Thursday, February 06, 2003


Alas, Columbia
I was laced up on a variety of painkillers and drugs when I awoke Saturday morning watching the disintegrating ball of fire that was Shuttle Columbia barrel towards Earth in its final descent. In the subsequent days, as I recovered from my ailment, I thought about what I would say about the destroyed shuttle and its brave crewmembers, who represented the best the country -- indeed, the world -- had to offer to mankind.

On February 1, the morning sky over my beloved Texas cried. A streak of brilliance burned into one of horror and despair.

We are a peculiar species. We have split the atom, cloned the sheep, taken to the air, traveled to the depths of our great oceans, cracked the sound barrier, walked the moon, defeated microbes, and have done so with such frequency that we deem it routine. Yet, for all the familiarity -- we do not choose when God comes to call us back.

In this world of irony, the high science of sending a shuttle to space, powered by what is essentially a controlled explosion of a variety of powerful materials, requires a high degree of faith in the Lord Almighty.

The space shuttle was, is, and will continue to be an imperfect means of sending our astronauts to space to conduct research. Yet, at the same time, no other country has the resources or the willpower to design an alternative, or even a competing design. Shuttles is what America does. It is an extension of will, of hope, and determination. It is one of the vessels that continues the long horizon of President John F. Kennedy's vision for the United States and space.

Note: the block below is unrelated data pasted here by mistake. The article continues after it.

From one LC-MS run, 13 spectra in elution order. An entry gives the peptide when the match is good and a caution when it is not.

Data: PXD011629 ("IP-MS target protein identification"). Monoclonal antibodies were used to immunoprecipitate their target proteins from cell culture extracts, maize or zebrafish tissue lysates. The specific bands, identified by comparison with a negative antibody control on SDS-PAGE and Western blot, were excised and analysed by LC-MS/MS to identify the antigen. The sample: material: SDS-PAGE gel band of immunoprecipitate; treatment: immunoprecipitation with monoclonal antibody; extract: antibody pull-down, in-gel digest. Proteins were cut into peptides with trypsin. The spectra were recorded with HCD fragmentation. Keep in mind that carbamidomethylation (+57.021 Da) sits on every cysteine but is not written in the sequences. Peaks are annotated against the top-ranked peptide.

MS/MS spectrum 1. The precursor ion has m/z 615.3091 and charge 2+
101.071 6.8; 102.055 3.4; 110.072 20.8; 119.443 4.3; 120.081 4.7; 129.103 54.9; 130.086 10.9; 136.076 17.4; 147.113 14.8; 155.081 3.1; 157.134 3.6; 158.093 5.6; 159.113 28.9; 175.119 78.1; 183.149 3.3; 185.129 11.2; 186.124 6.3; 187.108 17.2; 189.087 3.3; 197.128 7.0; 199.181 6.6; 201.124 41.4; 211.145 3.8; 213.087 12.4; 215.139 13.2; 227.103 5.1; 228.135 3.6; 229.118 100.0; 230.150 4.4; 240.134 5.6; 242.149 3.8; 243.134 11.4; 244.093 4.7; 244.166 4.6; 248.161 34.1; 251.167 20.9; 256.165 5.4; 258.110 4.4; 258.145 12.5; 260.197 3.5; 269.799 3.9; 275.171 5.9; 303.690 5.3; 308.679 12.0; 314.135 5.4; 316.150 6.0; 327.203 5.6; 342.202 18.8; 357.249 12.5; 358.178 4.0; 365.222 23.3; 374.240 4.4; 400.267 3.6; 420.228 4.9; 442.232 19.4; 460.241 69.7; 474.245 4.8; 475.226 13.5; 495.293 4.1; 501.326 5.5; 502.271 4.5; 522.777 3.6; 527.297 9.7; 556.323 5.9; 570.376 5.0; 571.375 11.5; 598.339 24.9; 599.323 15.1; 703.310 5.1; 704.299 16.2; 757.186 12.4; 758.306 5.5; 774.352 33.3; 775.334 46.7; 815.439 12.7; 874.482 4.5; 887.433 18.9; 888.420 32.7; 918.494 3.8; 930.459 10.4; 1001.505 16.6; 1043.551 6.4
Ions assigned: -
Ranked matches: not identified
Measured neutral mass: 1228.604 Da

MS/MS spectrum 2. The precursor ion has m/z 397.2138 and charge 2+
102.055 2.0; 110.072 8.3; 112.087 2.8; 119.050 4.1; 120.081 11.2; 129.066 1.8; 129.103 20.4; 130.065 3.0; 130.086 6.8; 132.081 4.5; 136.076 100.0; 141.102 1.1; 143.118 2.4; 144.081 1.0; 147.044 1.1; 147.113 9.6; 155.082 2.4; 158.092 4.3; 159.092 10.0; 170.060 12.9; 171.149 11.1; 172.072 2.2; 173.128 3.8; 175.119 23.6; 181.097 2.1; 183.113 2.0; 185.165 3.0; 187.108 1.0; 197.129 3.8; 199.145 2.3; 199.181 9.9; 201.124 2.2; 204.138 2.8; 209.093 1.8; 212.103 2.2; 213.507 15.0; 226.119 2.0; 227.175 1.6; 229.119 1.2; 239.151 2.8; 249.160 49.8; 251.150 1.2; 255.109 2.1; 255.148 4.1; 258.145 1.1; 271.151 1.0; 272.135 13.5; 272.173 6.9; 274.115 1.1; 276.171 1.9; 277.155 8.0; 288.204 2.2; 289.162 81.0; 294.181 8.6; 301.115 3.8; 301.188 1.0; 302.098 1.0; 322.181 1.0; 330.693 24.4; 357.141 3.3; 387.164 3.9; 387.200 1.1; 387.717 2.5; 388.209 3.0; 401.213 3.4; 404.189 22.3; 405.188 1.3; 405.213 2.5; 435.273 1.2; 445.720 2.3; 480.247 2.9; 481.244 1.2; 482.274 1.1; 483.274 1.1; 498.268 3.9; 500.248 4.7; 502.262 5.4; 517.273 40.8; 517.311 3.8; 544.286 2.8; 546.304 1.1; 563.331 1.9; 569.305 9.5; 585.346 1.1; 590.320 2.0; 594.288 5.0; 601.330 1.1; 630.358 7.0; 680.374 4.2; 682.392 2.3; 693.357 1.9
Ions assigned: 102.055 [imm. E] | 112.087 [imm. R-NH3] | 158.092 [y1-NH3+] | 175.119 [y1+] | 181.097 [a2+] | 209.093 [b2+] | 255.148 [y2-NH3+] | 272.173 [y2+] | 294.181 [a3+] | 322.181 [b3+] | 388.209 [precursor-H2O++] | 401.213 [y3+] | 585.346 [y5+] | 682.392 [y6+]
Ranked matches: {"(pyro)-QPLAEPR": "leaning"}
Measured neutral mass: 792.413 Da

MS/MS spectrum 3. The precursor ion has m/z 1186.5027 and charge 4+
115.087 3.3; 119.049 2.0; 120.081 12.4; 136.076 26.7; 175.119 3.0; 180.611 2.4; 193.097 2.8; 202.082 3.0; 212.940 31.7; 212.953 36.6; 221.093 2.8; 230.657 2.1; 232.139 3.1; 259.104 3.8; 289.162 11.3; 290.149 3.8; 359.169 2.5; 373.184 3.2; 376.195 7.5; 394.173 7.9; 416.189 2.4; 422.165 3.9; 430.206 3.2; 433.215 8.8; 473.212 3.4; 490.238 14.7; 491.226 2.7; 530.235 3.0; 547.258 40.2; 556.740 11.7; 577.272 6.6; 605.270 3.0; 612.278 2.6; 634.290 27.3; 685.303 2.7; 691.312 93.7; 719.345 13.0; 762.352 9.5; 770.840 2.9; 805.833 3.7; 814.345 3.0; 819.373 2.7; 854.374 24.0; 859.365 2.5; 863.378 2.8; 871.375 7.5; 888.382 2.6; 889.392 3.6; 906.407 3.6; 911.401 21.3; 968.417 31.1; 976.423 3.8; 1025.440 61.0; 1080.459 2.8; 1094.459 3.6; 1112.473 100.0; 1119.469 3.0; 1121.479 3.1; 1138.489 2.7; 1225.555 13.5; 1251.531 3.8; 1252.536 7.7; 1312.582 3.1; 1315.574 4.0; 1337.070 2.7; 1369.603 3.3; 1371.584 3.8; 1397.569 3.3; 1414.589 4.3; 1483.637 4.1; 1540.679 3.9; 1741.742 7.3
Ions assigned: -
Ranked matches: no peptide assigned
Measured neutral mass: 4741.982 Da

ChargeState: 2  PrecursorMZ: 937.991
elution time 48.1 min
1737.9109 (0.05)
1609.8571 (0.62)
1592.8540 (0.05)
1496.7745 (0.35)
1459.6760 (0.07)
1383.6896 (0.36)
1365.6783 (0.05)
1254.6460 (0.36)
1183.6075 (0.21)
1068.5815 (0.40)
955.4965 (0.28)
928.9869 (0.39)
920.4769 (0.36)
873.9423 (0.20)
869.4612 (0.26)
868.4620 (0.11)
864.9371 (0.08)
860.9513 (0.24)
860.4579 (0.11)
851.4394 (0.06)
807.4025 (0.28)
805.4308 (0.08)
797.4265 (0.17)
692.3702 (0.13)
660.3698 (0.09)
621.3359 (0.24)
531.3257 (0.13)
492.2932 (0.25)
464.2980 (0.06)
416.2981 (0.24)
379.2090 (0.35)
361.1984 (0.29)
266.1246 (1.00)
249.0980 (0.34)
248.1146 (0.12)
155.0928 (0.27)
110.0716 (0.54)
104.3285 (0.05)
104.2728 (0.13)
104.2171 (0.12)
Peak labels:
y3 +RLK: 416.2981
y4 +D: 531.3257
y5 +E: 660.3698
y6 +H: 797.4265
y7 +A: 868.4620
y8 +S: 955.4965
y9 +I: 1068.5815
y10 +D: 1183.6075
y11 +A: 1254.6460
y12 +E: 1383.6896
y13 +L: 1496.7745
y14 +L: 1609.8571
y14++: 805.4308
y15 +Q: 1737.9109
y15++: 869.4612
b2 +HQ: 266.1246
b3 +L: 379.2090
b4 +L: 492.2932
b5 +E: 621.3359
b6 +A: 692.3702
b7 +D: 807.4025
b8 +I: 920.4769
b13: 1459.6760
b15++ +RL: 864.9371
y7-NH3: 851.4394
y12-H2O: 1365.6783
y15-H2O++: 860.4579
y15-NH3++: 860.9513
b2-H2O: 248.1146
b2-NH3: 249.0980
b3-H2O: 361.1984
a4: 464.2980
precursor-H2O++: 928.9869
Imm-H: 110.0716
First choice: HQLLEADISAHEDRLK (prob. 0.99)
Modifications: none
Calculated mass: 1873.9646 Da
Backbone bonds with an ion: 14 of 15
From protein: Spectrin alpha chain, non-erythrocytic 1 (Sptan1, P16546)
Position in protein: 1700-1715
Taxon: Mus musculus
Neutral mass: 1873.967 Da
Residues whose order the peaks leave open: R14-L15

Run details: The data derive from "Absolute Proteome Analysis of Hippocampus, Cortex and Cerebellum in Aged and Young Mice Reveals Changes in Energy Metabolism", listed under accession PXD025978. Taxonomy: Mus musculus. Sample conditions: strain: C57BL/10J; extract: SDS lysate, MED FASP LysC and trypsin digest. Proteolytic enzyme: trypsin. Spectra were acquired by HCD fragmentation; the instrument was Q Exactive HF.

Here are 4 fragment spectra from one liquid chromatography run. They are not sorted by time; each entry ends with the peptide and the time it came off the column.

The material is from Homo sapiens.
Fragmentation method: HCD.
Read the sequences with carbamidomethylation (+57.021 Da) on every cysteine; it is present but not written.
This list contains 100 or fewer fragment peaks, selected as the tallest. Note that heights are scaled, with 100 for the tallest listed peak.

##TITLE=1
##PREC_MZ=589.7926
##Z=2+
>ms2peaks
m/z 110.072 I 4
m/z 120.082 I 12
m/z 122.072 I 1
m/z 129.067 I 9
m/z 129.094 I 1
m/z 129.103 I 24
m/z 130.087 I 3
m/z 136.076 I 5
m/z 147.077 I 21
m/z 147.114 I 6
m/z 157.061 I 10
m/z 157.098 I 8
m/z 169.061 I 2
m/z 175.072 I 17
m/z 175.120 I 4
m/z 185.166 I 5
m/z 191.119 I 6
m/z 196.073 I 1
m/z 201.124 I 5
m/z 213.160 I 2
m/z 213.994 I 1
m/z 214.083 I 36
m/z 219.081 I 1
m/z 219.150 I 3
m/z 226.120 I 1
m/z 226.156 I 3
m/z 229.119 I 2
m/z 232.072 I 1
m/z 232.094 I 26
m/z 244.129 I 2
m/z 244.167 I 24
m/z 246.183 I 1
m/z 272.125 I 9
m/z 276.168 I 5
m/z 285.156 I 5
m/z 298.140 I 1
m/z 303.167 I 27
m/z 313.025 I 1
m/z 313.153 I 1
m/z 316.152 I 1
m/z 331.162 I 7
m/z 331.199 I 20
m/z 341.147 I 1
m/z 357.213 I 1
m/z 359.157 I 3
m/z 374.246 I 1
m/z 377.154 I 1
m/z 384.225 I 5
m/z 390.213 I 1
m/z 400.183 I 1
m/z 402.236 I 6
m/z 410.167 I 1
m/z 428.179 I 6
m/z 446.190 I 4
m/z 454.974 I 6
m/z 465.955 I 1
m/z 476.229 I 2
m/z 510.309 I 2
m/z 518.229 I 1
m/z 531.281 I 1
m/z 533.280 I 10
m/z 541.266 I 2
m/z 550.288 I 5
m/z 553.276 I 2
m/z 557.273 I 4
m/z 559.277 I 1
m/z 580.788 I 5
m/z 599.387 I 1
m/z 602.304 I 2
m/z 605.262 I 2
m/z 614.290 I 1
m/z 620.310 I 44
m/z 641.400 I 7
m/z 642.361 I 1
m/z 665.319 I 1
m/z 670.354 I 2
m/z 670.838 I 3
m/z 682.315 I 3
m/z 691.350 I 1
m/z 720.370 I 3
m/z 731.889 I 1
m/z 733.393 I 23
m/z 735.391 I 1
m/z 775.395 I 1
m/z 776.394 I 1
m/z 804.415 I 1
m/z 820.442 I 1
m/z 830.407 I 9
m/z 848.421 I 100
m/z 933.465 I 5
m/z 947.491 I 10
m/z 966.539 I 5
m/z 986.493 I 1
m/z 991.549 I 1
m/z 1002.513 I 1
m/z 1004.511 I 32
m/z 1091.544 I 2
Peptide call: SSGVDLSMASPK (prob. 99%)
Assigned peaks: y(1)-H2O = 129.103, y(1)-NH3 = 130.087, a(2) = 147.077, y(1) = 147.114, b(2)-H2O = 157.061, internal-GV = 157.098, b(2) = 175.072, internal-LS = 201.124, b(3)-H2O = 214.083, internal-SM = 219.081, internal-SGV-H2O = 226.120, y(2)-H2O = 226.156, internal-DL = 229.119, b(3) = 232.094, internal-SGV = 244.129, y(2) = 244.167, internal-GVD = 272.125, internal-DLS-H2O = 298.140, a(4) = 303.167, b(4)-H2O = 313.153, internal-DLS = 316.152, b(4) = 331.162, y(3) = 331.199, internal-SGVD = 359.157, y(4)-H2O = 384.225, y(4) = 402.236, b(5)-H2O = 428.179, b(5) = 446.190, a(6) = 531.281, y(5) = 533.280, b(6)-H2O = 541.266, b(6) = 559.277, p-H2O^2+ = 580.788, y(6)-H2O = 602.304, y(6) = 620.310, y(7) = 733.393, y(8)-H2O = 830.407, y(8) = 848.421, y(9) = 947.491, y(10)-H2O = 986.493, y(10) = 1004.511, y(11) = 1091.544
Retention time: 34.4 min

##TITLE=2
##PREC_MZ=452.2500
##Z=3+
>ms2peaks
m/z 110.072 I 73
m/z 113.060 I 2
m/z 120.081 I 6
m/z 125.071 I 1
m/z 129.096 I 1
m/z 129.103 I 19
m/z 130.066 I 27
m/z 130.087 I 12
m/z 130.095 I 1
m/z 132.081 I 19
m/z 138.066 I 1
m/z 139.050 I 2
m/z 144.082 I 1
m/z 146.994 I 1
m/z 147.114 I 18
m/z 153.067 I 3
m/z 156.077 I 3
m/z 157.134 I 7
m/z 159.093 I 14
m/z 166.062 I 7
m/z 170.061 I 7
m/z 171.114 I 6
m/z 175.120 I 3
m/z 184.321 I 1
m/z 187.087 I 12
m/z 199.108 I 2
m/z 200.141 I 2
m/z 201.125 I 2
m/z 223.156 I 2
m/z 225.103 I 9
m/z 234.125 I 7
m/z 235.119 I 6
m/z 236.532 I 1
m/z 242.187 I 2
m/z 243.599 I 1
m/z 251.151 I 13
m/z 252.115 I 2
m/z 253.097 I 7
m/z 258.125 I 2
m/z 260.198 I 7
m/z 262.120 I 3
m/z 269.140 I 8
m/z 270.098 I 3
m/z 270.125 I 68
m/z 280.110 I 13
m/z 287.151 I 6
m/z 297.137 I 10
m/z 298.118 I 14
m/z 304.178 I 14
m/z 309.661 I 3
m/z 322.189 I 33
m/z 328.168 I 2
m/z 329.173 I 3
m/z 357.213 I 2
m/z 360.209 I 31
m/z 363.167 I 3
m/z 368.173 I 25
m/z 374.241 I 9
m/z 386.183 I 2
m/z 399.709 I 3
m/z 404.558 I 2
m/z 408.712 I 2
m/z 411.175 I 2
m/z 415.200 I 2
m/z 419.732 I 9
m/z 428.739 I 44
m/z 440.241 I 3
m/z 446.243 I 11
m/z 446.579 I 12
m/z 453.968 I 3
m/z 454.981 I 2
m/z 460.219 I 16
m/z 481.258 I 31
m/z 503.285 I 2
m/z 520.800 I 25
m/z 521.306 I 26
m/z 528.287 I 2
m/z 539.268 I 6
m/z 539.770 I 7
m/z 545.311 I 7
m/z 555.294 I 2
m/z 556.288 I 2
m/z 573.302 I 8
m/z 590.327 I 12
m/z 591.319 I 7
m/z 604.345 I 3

Space used to be the exclusive domain of the warfighters -- Cold Warriors and their wares. It was the realm of Sputnik, of the ballistic missile, the Moons Race, of SDI. And to a large extent it still is, with communications satellites, GPS, and other systems. Yet, the shuttle in its present manifestation is a laboratory in space. The seven brave souls who stood on station for 16 days did so with no hostile intent.

Their untimely, shocking deaths should not overshadow how they lived their lives. There will be a time, perhaps not now, perhaps not for months, where the shuttle will return to space, with all the requisite repairs.

Yet we must ask ourselves, and our leaders -- what next? What comes after Columbia? The Shuttle will in the coming decades fall victim to the things all machines suffer from, age, corrosion, fatigue. And couple this with the 1986 Challenger disaster over Florida. Two disasters in less than 20 years, unrelated as they may be, should have us the greater public asking more questions.

We owe it to the seven astronauts not only to fly again, but to ride the heavens in a different chariot.

"The true measure of a leader is his use of the word 'I'" -- Sean W. Mullaney (B'00)

Wednesday, February 05, 2003


ZoNotes was inactive the past couple of days because I was suffering tremendous pain triggered by illness. Which illness? I'll spare you the details.